Some elements which made this a success:
A catchy electrosynth drum machine background track
An interesting host/performer (check out Sammy’s bug-eyed look)
Kitschy elements (whether you find it funny/humorous or just so plain bad that it’s good)
What I think works in its favor is the Sammy’s personality and the fact that he’s having fun with it.
As is apparent in his appearance on Fox 6 WBRC:
Now after watching that, aren’t you a little curious to check out his mini-mall?
Else Simon might have something to say about that:
It’s difficult to predict what the impact of a single video will be. However, there’re lots of examples to take a leaf out of and test.
I was hanging out at an internet chatroom listening to the latest buzz on the internet and the name “Magibon” came up.
Like iJustine (aka Justine Ezarik), Magibon is a young American woman whose videos on YouTube have generated quite a bit of interest, especially in Japan.
Here’s one of them:
With 3.3 million views, it’s a little difficult to fathom the appeal where a young girl looks back at you for all of 30 seconds to about 4 minutes.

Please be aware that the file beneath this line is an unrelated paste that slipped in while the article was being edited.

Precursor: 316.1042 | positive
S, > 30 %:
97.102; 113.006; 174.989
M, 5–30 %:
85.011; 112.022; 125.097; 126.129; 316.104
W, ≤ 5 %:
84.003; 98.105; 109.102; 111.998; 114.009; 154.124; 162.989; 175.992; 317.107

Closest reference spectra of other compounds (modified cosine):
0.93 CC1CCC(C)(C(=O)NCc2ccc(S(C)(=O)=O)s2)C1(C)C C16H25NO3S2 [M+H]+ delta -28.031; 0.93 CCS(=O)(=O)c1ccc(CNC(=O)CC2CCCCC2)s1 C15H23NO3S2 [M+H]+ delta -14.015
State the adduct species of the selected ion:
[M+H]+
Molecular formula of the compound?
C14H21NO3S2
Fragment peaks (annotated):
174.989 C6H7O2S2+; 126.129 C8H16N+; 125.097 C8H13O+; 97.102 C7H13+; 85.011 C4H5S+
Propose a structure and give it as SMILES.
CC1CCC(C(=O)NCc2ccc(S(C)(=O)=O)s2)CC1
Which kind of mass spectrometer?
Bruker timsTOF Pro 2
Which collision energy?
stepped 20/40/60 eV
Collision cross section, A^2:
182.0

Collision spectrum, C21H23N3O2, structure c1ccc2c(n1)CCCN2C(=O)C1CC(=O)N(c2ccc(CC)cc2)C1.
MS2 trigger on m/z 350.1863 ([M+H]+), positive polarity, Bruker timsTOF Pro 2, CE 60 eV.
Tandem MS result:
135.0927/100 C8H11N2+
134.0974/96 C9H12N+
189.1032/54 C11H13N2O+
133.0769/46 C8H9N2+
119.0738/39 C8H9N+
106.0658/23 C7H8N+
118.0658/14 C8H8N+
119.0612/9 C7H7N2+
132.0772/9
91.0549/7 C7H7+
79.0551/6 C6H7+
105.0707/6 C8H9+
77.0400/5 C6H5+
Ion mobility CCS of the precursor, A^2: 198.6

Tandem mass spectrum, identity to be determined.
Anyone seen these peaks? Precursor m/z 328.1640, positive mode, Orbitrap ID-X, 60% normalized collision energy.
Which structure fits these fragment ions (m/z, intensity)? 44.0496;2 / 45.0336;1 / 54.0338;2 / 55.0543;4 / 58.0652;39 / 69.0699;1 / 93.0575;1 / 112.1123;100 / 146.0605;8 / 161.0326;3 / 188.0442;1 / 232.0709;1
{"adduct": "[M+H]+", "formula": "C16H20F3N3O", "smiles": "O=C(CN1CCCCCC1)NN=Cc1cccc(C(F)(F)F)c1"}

BUT the fact is that some of her videos have garnered between 1 million to 3 million views, she’s also appeared in a recent issue of Japan’s Playboy magazine (a non-nude pictorial) and been featured on a Japanese internet TV station GYAO.
I think her appeal has to do with the fact that she looks like a Japanese schoolgirl or anime character (maybe both), and appeals to the techie/net-savvy/Japanese manga-anime reading/watching audience.
And she’s a partner of the YouTube partner program too.
What do we learn from this?
The fact that she’s being discussed in internet chatrooms suggests that rich media beyond text is being actively discussed in chatrooms. Subtle content is hammering its way onto YouTube viewers (especially in the tween/teen demographic), more so than overt content-based ads.
Is Magibon being sponsored by a skin whitening or skincare company? If not, it’ll just be a matter of time.